Increase circulation, increased recovery rates, flexibility enhancement, are the many benefits of massage that you are taught. Entering a new career for the first time can be quite daunting. Here a few little tips to consider for when you qualify. There are so many different pieces of advice you can take, so if I have missed anything out do not bite my head off, I’m new to this blogging business!
- Sell yourself well.
“The customer does not respond to the background story of the seller, the consumer reacts to the product and the value it poses”, is what most entrepreneurs would have you think, but what if the service proposed involves the background story of the Therapist? In order for somebody to book in and allow another person to touch you, there has to be an element of trust there, as effectively, you’re putting your body in someone else’s hands, so naturally you would want to know as much about this
person as possible right?
It all comes down to one thing: value and how it benefits the customer. Is that client, who is booking in with you, going to get out of it what they pay for? Simple as that.
Marketing plays a big part in selling yourself; “Here are the benefits to massage therapy” …. “Become injury free” … “Limited spaces available, get in touch to book today”. These are the many social media posts that most Therapists direct to their audiences, instead of putting posts that are INFORMATIVE and MEANINGFUL to the reason you need a massage. Does it help what they post this? Does this give value to what the client needs? If all you need is a “rub down” then probably yes! If you are somebody who is mainly stressed and just needs to relax and loosen up after heavy volume (me), then probably not. The way your content is produced can
reflect how the customer perceives their treatment with you.
Let me let you into a little secret: when student massage therapists enrol onto their Level 3 Sports
Massage qualification, they are given the essential skills based on massage only- what techniques to use, stretches, post advice treatment, the general stuff. When you qualify, the Therapist is absolutely on
their A game giving advice and may a be a little wet behind the ears (as I was when I qualified), but hard working and full of necessary knowledge respectfully. But (and there is a but here), massage therapy is a business for the majority- unless you work for a sports club or organisation that pays you for your services, I run a business (B.E. Sports Massage, check out my page here). The Therapist essentially leaves the course with limited (or no) business knowledge. Which puts these potentially hungry therapists focusing on developing and building their skill base up, working for free or offering their credible services which mainly get exploited by sports teams for free labour. I have done it in past, if you are recently qualified and enquire to work in sport, you will have it too. It is a vicious system that takes advantage of credible Massage Therapists for free labour, which the Therapist does under false pretences for a potential career avenue, which they will just let you go and recruit another therapist.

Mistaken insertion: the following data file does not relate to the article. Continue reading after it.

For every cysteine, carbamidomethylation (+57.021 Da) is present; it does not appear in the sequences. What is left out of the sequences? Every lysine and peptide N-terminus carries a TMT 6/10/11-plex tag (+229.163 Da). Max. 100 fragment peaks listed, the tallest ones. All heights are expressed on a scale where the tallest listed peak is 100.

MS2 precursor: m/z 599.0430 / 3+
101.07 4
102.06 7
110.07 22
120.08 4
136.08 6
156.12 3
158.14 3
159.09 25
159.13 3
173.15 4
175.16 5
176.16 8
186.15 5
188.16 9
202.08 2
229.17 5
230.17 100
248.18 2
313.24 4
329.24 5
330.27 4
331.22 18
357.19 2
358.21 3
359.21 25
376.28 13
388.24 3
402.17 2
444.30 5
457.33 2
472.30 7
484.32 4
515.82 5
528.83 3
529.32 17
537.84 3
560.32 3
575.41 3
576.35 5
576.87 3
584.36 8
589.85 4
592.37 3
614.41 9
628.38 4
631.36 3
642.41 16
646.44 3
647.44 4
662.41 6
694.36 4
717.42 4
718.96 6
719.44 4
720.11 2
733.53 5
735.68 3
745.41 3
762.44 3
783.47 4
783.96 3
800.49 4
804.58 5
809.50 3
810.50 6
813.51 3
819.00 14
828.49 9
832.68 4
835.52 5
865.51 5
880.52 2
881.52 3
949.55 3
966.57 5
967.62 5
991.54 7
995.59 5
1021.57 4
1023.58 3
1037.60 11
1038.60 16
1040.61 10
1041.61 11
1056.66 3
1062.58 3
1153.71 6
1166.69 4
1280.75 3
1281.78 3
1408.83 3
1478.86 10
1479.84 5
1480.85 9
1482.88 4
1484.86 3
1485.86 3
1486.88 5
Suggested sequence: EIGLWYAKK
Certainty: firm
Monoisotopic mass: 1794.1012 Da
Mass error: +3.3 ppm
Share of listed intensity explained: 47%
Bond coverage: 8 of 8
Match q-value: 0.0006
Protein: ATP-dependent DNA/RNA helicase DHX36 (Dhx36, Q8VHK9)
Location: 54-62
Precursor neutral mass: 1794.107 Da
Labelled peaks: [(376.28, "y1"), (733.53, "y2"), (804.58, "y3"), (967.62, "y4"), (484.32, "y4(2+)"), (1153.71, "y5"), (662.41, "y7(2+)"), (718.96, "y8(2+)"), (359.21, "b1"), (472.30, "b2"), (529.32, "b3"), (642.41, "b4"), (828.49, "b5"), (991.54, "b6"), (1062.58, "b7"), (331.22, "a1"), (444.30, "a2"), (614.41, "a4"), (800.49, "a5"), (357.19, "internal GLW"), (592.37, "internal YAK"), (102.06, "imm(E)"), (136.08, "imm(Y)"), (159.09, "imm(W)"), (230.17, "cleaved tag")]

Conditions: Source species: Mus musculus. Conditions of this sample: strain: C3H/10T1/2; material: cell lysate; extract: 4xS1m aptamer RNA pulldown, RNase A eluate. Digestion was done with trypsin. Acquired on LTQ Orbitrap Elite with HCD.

Again, it is a horrid cycle, all that training and hard work to work for free giving “rubs before a game”, but it is what it is.
- Explore & realise your potential.
There are many ways that you can instil value into your sessions and still use your skills that you have trained so long to. All you must do is find that right avenue that you want to go down as a therapist.
Here are a few avenues I explored in my years practicing:
- Know your stuff
Sports Clubs: I offered my services on a voluntary basis to sports clubs, offering sports massage and injury prevention treatment to players with the sole proviso of getting them through the RTP phase efficiently, liaising with management regarding play time, home rehab etc. This gave me the skill set of being able to use initiative and learn more of different style of injuries. If you want experience thinking on your feet, working in a high tempo environment and under high expectations, then this might be something worth exploring. Career prospects? Very slim as majority of time they just seek voluntary therapists. Why hire someone when you can just get someone in for free? No brainer that! Some clubs do offer paid roles (I think Sheffield United offer paid positions) but they are rare for SMT’s.